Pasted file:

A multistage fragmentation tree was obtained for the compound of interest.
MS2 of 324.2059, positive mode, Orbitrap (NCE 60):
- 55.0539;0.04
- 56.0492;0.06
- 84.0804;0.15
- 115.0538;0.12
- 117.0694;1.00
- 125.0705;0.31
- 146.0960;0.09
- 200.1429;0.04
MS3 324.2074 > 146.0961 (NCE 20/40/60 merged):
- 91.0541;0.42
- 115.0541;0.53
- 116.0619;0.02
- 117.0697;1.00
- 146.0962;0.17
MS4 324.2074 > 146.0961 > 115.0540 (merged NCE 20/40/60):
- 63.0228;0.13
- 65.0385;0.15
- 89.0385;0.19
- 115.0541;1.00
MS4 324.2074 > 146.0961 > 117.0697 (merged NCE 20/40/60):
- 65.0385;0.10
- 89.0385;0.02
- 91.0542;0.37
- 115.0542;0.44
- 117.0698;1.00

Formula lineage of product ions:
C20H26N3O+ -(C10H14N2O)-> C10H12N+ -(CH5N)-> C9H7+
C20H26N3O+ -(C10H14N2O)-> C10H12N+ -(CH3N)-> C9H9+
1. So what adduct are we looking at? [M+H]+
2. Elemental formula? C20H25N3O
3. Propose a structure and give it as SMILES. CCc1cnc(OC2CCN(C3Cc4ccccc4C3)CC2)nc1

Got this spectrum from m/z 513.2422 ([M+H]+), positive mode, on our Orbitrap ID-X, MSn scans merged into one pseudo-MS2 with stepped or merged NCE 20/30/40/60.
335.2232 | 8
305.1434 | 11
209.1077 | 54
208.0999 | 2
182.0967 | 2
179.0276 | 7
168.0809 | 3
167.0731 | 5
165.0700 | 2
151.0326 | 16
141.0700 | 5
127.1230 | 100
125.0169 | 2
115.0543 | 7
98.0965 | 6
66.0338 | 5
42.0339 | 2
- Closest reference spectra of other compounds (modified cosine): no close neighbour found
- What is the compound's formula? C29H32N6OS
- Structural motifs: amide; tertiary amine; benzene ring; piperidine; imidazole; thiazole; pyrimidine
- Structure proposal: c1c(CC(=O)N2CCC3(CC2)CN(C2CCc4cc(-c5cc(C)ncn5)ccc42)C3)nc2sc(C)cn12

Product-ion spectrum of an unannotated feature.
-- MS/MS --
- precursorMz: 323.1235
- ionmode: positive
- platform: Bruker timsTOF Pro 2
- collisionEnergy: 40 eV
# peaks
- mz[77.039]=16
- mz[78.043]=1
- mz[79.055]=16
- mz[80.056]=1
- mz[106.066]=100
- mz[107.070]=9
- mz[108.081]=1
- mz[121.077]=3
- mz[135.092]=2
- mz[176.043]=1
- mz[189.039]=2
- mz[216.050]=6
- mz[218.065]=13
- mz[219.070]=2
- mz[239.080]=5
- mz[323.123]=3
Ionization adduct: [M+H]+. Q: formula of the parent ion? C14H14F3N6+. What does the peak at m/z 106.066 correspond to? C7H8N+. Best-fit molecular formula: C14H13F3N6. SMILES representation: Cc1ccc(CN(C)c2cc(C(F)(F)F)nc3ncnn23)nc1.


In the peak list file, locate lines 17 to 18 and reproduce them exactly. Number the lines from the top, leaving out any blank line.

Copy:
MS4 324.2074 > 146.0961 > 115.0540 (merged NCE 20/40/60):
- 63.0228;0.13